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Thursday, December 30, 2004

Death, life, and values

I could say that 34-years-old is starting to get depressingly old, but it is hard to feel sorry for oneself when 120,000 other people lost their lives without warning on my birthday.

The eschatologically-inclined must be getting very excited given events of the past 5 years: Y2K, 9/11, the start of WWIII (arguably), and now international tsunamis. But what is a rational psychological response to such things?

Death is clarifying, in the sense that it serves as a reminder to the survivors: life is important. Or more accurately: life is importance. There's nothing besides life to value, and there's nothing valuable except those things which are of actual value in one's life. To sum up with an axiom: Values are valuable. And this describes the motivation of many people rededicateing themselves to "what really matters" after 9/11 -- most often to family. Witnessing a catastrophic loss of life motivates a revaluation of values (to borrow from Neitzsche).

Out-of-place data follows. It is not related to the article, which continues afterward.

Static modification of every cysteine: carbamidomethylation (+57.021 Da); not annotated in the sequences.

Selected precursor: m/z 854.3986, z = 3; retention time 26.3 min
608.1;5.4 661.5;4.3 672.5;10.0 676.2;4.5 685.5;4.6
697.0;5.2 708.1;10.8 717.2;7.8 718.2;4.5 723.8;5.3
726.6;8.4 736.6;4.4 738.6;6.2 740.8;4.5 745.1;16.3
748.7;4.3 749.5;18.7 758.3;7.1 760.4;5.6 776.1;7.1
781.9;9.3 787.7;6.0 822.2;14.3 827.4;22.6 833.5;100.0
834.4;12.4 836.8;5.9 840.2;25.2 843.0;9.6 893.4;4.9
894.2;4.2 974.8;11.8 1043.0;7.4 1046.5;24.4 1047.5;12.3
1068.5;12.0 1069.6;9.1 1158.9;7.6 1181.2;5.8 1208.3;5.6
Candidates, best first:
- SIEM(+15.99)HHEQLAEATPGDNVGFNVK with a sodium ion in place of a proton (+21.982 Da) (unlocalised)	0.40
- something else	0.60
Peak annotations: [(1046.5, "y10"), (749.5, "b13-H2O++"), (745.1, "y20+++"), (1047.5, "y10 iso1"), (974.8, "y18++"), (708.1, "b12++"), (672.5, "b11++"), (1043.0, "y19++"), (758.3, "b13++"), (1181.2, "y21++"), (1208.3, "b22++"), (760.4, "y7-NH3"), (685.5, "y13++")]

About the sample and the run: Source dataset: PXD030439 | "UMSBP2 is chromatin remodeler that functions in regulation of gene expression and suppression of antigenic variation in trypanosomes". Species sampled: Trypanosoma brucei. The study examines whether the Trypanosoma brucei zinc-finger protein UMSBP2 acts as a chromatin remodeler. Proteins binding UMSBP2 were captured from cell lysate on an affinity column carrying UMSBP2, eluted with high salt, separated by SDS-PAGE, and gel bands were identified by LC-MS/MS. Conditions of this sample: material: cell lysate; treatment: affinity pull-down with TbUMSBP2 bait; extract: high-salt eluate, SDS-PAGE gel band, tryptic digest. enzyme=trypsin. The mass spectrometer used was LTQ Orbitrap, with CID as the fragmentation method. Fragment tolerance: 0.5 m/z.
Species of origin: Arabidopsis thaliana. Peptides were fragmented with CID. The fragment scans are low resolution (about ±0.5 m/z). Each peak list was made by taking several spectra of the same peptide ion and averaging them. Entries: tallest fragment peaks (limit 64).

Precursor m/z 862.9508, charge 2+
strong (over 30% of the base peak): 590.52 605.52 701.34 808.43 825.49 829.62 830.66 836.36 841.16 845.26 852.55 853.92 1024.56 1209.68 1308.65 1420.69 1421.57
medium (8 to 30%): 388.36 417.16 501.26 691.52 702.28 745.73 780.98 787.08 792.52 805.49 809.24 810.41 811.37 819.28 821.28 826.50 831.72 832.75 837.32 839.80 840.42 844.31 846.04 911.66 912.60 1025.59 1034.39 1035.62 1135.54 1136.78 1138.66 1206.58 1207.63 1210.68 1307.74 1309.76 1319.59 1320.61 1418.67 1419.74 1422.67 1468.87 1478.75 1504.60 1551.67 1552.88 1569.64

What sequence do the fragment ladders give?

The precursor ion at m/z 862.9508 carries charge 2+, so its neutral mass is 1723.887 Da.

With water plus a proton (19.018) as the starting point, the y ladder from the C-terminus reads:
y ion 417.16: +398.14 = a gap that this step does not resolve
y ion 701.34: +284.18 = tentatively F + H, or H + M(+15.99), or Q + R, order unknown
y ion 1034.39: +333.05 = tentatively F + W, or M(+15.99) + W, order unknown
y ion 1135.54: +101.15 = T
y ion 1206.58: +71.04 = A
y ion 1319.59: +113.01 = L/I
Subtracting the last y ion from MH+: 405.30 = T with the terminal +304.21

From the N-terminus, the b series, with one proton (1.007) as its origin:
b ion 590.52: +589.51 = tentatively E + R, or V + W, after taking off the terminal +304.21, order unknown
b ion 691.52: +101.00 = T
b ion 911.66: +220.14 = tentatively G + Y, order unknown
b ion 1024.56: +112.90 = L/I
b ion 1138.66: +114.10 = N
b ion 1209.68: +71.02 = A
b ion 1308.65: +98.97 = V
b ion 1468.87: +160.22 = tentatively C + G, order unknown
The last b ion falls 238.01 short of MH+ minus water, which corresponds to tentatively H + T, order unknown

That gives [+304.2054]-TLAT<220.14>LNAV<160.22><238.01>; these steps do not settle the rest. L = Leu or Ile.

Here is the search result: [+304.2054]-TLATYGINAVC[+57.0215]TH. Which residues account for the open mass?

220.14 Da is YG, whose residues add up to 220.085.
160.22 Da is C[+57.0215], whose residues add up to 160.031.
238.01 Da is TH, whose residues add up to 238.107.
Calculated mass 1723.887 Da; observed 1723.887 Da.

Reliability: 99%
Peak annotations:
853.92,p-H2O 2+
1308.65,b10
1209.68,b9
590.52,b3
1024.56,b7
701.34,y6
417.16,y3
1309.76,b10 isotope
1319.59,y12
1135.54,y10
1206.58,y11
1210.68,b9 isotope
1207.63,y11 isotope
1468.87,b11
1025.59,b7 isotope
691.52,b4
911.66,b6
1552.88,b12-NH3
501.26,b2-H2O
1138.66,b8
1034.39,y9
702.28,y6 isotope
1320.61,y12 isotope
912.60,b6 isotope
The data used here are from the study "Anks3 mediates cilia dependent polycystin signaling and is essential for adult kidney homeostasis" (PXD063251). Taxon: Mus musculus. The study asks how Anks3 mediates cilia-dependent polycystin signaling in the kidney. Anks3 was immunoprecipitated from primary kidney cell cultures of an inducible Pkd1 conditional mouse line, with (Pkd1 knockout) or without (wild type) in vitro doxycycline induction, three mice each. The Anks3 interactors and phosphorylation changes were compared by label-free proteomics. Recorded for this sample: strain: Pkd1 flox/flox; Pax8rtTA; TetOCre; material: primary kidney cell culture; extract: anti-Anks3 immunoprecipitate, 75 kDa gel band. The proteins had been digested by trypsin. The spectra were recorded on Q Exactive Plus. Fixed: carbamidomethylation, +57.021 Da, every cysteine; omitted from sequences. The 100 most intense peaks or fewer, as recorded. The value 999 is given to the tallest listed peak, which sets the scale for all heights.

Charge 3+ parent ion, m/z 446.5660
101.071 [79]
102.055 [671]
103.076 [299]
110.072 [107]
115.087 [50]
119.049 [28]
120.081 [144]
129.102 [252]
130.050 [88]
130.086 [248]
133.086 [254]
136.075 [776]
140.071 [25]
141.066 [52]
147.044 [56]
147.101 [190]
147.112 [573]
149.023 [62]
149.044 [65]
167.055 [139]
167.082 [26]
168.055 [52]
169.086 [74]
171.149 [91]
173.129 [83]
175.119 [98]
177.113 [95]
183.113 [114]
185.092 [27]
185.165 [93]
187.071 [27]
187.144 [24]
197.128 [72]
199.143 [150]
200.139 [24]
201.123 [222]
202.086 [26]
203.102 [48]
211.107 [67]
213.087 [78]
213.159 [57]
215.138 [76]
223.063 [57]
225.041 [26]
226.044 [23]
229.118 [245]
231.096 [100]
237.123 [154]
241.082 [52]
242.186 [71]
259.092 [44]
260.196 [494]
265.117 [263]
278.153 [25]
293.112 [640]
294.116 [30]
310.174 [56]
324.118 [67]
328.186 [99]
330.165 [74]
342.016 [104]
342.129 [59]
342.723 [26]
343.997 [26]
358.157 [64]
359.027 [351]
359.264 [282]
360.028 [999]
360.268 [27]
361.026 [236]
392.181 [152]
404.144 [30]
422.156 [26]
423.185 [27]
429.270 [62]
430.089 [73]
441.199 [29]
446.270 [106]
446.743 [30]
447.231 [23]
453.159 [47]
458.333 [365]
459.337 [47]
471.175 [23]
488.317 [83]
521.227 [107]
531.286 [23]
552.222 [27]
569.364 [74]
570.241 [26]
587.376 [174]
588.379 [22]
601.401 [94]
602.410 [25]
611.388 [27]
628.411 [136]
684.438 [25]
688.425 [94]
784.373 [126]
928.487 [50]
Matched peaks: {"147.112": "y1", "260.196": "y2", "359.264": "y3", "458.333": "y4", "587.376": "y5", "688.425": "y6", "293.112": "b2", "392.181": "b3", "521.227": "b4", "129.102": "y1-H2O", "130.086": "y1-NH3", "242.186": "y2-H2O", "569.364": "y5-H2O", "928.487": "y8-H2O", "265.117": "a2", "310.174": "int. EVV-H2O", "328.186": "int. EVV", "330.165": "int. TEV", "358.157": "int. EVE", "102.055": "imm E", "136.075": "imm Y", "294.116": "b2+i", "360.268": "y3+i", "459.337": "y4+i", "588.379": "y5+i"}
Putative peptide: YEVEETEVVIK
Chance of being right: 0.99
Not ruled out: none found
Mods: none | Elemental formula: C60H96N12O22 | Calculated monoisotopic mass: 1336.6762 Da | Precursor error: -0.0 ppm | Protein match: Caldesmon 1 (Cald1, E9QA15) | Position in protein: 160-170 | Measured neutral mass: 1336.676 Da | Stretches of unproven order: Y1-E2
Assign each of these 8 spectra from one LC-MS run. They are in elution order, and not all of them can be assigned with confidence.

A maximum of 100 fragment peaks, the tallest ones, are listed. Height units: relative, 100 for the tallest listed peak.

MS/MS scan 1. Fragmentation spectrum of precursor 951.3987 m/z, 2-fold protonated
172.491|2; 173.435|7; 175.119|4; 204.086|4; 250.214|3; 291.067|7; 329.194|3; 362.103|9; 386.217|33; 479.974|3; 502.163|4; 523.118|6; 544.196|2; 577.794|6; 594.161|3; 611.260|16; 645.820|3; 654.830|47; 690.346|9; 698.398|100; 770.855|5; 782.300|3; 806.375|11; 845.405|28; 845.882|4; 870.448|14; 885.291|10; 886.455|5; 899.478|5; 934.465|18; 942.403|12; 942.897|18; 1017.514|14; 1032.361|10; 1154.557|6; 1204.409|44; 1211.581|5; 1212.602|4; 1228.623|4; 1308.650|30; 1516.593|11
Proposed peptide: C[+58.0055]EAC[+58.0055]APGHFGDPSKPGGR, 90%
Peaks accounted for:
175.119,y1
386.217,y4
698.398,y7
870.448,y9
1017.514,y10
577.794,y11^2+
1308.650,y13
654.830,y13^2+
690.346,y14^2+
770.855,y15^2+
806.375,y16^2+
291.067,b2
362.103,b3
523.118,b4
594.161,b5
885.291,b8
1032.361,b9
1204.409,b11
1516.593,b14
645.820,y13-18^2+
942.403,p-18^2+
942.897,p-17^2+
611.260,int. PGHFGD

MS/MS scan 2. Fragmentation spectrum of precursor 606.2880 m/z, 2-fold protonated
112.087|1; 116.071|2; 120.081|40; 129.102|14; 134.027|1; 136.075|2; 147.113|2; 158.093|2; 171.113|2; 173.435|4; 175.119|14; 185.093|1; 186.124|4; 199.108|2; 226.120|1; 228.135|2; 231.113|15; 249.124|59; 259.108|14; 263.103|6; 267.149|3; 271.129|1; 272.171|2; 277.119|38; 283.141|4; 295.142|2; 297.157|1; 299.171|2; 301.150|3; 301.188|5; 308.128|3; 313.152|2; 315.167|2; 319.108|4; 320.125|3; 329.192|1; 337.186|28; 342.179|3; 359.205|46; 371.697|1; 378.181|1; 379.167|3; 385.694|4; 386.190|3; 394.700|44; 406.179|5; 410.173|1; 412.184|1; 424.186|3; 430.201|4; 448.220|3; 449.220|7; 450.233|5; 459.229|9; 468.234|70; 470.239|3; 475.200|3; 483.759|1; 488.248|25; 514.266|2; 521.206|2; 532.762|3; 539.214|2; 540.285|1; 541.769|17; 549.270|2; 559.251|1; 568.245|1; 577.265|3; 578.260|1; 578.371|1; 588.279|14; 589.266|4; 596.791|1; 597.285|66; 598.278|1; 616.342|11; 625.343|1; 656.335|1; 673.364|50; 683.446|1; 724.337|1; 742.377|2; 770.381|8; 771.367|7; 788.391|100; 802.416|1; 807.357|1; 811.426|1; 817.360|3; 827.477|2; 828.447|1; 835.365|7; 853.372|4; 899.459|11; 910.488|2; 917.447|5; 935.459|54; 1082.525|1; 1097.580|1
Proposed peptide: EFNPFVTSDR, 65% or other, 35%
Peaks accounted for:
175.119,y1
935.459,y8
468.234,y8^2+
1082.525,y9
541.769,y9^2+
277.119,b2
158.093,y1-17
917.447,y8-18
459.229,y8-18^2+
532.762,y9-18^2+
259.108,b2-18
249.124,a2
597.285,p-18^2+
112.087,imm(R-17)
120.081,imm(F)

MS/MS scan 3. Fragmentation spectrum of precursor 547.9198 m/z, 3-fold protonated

Such revaluation is rational if and only if it results in a rational hierarchy of values. Dedicating your life to Jesus after 9/11 is exactly the wrong thing to do.

But such revaluation should not be necessary, because one's values should be clear -- well thought-out, hierarchically organized, and strongly felt -- at all times, without need for some special motivation.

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